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In InDesign CS4 Power Shortcuts, Adobe product manager and designer Michael Ninness reveals hundreds of tips to boost productivity, including the top 20 power shortcuts every InDesign user must know. From placing multiple images to the hidden power of Quick Apply, each one of these videos covers an important topic, and includes just the right amount of information to make anyone a true InDesign power user. InDesign users are always looking for faster, more efficient ways to do everything, and this course offers just what they're looking for. Exercise files accompany the course.
I see this question come up quite a bit is, 'How do you move pages between documents?' And there's a couple of different ways to do it. I am going to show you my favorite way first, because I think it's pretty intuitive and it's visual. So here I have just one document open and let's say that I want to duplicate this page here, the fun with the Pages panel page, page 24 into a different document. So first we have to have another document. So let's go ahead and create a new document, Command+N, Ctrl+N and I am just going to go ahead and click OK to get a new untitled document with one page. And now you can see it on the Pages panel and this is now untitled.
There is the current document. So I am going to go back to the original document that I had open here and I want to arrange my documents, so I can see both of them side-by-side. Quick, easy way to do that if you have the Application bar available here at the top of your screen. I have the Arrange Documents widget, which I can click on and say, "Hey, arrange these two in the 2-up configuration, 2-up vertical and "split my screen, so I can see them both left and right, next to each other." Now it's just a matter of dragging the page from one document to the other. Now you may think to do that by going to this and selecting the page, the only problem is that there is no notion of selecting a page in the Layout view inside of InDesign.
So where do you select a page? In the Pages panel and there is that thumbnail. I am going to go ahead and drag the thumbnail and that looks a little bit weird because the document that's active is on the left here and the Pages panel is all the way over on the right. The inactive document is gray and the active document is highlighted here in the Document tab. So let's go grab the thumbnail of the left-hand document here and just drag it into the other document window. Pretty intuitive, right? And then when you let go it says, "Okay. "You want me to insert this page in this new untitled document? "Great, I can do that for you.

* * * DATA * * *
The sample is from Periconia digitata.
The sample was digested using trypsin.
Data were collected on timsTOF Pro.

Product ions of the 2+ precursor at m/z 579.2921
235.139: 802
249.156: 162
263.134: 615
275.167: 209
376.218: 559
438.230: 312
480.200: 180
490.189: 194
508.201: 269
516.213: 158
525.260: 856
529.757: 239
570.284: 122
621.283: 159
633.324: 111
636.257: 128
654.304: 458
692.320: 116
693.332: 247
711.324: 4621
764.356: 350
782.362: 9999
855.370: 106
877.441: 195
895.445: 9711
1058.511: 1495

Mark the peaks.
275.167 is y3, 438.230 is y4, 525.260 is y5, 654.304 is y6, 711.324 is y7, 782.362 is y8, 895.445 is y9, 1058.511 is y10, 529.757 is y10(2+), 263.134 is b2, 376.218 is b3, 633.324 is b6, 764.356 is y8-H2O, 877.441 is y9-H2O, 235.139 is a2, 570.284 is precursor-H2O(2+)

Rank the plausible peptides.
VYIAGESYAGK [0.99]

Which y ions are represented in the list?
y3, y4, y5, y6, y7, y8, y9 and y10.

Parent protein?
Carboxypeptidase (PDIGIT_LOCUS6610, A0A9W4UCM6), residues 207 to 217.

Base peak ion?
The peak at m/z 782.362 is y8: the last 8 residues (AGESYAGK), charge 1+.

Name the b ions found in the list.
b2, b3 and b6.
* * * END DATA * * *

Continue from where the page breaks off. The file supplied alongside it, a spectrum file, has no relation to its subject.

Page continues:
"Where do you want me to insert the page you are dragging?" By default it's Before Page, the active page. In this case is only one page and you can either choose Before or After the current page, at the start or end of the documents, depends on how many pages you already have in that document. And if you want, you can actually tell InDesign to delete the page from the document you dragged it from, when you let go and drag it into the new document. So I don't really do that very often, but sometimes that might come in handy. Most of the time though you're just wanting to reuse some page from a previous document into this new document and this is the way you do that.
I go ahead and click OK and there is our duplicated page. Let's double-click on that thumbnail in our new untitled document and we can see it's the same page from page to page. Pretty handy. The other method is let's go back to our original document and let's just choose some other page. If you right click on the thumbnail or use the flyout menu in the Pages panel, you have a Move Pages command as well. It brings up the exact same dialog here, or similar dialog, where you can choose which page, which you have already got here is the active page that you had selected, but you could type in a different page if you knew the page number.
And here you choose the other document that you have open. This is why I like my first method is because you can actually see the pages that you're moving from and to, side-by-side there. This one is a little bit more vague unless you know exactly the name of the document you're working with. But I can do the same thing. Go ahead and click OK and now I have duplicated that other page into this new document. So there you have it, some pretty handy ways of moving pages from one document to another.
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